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Breast Cancer and the Genetic Link


The numbers are alarming. The American Cancer Society estimates that 211,300 new cases of breast cancer will be diagnosed this year in the United States; of those, 3,800 will be in Louisiana alone. And for women who have a family history of breast cancer, those numbers are frightening.

It isn’t yet known exactly what causes breast cancer, but certain risk factors are clearly linked to the disease. Most women who develop breast cancer have no identifiable risk factors other than their gender. The growth of breast cancer tumors is often affected by the presence of estrogen and progesterone. Risk factors—such as having a first pregnancy after age 30, menstruation before age 12, menopause after 50, long-term hormone replacement therapy (more than five years), and nulliparity (having never given birth)—result from exposure to these hormones. Other risk factors include having a family history of the disease (a mother or sister with premenopausal breast cancer), a genetic link, a history of breast biopsy or radiation treatment to the chest, alcohol use (two to five drinks daily) and obesity.

Many women with breast cancer are concerned that they may have an inherited form of breast cancer. Unaffected women may also worry that because of their family history of breast cancer, they too may develop it. However, most breast cancers do not occur through inherited mutations. Only 5% to 10% of all cases have a genetic link that results from an inherited mutation in genes identified as BRCA1 and BRCA2. Patients who inherit an altered BRCA1 or BRCA2 gene have an increased risk for developing premenopausal breast cancer and are more likely to have family members with the condition. Yet, even if a woman has a mutated gene, it does not mean she is certain to develop cancer.

Because breast cancer is so common, many women have someone in their family with breast cancer. In looking at family history, it’s important to consider the number of relatives with breast cancer, how many first-degree relatives have or have it, and the age of diagnosis. The following characteristics could indicate that breast cancer is associated with an inherited predisposition. Not everyone with one or more of these characteristics has a hereditary form of breast cancer.

  • Women who developed breast cancer before 50 years of age or before menopause
  • Women who have two or more relatives with breast cancer diagnosed before age 50
  • Women with bilateral breast cancer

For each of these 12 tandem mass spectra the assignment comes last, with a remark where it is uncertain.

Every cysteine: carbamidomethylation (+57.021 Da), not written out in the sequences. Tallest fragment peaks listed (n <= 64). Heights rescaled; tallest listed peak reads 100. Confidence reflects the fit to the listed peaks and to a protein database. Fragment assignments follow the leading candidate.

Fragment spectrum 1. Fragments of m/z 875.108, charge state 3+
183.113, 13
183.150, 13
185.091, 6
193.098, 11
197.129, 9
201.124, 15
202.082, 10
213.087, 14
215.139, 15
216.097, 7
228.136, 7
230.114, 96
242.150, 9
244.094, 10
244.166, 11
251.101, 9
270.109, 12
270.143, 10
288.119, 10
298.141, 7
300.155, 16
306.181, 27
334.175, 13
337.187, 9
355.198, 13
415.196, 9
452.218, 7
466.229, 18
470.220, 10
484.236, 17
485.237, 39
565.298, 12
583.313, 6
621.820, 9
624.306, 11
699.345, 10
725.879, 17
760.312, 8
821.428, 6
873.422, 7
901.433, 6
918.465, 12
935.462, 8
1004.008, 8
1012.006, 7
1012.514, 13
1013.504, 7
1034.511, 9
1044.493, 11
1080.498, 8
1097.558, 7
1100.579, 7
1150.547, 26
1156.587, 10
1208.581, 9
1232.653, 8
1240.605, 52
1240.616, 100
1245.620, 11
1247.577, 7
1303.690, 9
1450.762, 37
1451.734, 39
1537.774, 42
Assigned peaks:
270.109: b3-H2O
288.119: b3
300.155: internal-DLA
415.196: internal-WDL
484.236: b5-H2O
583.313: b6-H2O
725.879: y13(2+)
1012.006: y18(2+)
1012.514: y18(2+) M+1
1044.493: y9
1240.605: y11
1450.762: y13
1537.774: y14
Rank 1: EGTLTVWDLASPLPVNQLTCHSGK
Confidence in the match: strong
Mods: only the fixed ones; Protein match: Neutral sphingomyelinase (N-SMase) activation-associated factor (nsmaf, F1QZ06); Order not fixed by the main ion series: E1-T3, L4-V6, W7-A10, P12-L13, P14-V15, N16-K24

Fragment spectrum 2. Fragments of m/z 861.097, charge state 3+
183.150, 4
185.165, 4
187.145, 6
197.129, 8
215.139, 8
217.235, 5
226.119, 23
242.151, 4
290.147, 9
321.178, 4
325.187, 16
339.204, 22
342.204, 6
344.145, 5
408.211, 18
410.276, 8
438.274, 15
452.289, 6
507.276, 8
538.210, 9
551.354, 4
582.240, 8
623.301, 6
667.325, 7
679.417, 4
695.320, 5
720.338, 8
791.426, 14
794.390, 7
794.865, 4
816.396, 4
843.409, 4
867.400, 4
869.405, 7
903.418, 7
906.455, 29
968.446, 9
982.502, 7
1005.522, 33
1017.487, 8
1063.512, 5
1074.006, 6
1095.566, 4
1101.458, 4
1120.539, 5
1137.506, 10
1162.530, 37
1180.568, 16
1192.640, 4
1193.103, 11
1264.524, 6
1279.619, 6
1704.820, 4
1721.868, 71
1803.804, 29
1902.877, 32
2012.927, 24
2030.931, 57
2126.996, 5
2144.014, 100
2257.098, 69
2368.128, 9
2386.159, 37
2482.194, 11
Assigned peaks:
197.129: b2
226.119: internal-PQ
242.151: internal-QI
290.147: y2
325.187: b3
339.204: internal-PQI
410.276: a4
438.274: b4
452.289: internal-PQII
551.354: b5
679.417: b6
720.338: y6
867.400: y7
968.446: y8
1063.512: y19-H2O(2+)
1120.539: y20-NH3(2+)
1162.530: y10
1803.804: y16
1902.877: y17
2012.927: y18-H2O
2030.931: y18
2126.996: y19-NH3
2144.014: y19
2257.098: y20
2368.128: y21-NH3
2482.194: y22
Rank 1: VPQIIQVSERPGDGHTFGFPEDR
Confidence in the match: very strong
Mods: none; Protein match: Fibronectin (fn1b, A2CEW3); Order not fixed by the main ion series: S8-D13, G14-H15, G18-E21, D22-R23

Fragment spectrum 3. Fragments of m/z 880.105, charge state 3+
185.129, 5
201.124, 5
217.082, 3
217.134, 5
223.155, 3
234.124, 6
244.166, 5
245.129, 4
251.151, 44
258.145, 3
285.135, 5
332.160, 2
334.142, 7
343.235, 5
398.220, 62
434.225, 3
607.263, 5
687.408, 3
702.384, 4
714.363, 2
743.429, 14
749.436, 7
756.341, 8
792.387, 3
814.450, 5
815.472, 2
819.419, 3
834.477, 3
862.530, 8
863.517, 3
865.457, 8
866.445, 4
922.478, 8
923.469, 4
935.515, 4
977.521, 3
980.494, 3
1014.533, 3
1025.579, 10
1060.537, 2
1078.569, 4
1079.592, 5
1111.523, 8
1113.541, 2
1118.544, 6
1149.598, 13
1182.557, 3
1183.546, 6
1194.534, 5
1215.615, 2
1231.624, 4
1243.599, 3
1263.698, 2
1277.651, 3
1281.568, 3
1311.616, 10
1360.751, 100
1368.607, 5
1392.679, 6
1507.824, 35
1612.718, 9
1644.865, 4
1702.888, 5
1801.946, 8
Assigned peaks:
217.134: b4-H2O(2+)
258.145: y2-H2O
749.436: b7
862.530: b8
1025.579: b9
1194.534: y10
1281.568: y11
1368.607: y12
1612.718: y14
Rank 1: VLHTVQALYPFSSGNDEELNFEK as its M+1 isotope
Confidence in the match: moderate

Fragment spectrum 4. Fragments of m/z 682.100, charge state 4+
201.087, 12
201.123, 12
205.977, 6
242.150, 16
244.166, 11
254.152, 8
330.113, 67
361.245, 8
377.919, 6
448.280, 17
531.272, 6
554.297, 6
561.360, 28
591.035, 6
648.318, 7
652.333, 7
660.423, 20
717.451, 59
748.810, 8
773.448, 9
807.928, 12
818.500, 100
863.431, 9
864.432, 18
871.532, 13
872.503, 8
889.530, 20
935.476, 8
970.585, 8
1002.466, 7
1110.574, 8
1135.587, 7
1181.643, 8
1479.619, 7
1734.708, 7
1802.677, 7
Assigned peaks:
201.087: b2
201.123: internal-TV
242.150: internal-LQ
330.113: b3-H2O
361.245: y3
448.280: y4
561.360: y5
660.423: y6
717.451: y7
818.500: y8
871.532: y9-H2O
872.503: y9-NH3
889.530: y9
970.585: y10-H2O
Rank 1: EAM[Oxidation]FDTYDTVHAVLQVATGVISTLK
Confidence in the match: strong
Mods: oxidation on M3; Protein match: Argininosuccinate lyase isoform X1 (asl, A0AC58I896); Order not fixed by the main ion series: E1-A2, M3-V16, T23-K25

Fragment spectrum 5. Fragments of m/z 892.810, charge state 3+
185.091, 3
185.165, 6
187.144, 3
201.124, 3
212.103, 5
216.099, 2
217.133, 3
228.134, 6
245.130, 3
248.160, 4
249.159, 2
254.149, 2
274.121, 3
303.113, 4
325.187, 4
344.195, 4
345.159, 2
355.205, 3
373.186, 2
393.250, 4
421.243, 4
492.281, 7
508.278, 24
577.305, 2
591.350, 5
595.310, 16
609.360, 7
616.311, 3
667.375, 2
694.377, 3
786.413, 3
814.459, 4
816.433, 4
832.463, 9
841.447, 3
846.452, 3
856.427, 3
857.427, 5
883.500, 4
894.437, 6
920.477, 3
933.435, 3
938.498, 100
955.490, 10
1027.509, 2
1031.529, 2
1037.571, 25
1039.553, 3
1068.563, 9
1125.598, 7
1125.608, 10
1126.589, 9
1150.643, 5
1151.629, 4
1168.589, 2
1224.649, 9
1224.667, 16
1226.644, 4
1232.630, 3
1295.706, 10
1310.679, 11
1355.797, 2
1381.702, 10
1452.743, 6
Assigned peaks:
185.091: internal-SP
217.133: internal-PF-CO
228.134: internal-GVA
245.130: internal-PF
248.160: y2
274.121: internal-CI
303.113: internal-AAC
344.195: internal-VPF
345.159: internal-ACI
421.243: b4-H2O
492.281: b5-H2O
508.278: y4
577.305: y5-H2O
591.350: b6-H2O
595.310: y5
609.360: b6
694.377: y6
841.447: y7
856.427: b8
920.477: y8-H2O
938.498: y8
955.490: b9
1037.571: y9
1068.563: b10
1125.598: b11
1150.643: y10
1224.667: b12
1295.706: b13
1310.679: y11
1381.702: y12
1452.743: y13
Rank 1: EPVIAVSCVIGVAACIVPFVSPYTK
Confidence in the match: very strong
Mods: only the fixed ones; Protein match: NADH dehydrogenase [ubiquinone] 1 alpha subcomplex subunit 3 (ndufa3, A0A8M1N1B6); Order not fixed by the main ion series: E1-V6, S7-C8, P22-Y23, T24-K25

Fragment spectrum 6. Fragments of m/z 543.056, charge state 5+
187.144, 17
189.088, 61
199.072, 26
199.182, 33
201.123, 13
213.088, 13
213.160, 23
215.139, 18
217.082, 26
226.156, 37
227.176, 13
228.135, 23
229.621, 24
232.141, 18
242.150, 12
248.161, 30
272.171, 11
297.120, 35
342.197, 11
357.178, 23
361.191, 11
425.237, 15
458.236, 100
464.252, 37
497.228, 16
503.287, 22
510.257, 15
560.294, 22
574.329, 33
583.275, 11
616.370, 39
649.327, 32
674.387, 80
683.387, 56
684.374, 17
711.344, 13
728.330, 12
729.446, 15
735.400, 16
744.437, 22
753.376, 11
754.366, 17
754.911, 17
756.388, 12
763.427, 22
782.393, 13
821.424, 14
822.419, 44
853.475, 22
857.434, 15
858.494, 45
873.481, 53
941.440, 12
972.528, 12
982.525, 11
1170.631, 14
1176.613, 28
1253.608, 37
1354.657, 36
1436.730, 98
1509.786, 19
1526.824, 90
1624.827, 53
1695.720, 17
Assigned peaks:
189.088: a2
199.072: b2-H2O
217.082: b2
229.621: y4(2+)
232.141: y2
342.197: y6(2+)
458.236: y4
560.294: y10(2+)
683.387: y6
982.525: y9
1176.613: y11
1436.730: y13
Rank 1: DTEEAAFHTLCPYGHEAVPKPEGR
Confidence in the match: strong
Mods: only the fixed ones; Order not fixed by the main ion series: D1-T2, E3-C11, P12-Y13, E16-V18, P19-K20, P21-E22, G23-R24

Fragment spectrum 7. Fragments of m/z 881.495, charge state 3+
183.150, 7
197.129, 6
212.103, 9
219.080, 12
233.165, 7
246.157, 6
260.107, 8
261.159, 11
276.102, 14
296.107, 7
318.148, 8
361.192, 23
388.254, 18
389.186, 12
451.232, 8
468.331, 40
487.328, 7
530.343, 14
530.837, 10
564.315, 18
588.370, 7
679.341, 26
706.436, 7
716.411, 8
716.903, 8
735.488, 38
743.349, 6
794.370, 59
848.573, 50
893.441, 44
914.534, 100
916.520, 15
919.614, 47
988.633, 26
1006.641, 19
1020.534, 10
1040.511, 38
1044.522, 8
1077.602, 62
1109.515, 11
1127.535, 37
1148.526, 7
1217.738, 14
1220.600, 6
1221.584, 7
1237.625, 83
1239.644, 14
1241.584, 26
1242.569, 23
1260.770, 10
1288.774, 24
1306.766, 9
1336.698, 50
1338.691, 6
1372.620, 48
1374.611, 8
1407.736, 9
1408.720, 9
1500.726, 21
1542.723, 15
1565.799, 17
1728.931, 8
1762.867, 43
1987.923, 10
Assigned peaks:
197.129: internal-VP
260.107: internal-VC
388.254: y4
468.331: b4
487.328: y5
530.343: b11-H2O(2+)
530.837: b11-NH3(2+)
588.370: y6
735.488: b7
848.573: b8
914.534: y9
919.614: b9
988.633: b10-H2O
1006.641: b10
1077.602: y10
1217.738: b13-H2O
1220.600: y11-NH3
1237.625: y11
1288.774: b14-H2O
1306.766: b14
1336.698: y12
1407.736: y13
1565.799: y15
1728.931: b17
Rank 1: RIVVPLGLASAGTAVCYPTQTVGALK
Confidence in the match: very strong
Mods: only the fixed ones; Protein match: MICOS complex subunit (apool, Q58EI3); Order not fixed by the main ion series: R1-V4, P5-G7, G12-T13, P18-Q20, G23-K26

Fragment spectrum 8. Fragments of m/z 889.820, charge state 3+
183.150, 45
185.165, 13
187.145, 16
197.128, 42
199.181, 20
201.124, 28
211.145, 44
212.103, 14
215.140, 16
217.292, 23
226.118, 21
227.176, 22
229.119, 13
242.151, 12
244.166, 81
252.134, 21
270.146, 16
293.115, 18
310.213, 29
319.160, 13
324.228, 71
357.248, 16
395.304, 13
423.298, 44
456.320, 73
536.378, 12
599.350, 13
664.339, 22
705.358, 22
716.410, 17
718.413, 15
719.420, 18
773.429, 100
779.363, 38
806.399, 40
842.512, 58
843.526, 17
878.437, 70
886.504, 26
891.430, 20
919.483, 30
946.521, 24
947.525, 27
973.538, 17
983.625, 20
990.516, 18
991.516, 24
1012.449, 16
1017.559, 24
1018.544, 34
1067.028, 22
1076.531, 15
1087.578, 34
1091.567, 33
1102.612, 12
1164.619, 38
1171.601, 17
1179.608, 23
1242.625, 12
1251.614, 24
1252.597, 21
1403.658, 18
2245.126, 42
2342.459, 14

• Women who have both breast and ovarian cancer
  • Women with breast cancer with a family history of ovarian cancer
  • Individuals with a personal or family history of male breast cancer
  • Ashkenazi ancestry with family history of breast cancer

It’s now possible to test for some mutations in genes that increase the risk of breast cancer. Genetic testing may be suitable for some families whose history suggests a potentially high risk of developing breast cancer. Women from these rare families can have a test to find out if they have inherited a mutation in the BRCA1 and BRCA2 gene. Having the test, with the support of genetic counseling, may help your doctor plan a personal management program for you, designed to detect and/or prevent cancers that may arise at their earliest stages.

Interested women can be referred to a genetic counselor by their doctor. Genetic counseling is a process that includes history taking, risk assessment, education, emotional support and help with making a decision about possible testing. There are many important issues that should be considered before having genetic testing. Some of them include the fact that a positive result does not mean that you will definitely develop breast cancer, as well as the fact that a negative result does not guarantee that you will not get breast cancer. It is essential to remember that finding out your genetic risk of breast cancer can have important implications for other members of your family who may find that they are at an increased risk.

For additional information or to arrange an appointment, contact the Hereditary Breast and Ovarian Cancer Risk Assessment Clinic at the Lieselotte Tansey Breast Center at Ochsner at 504-842-2565 or 504-842-6406.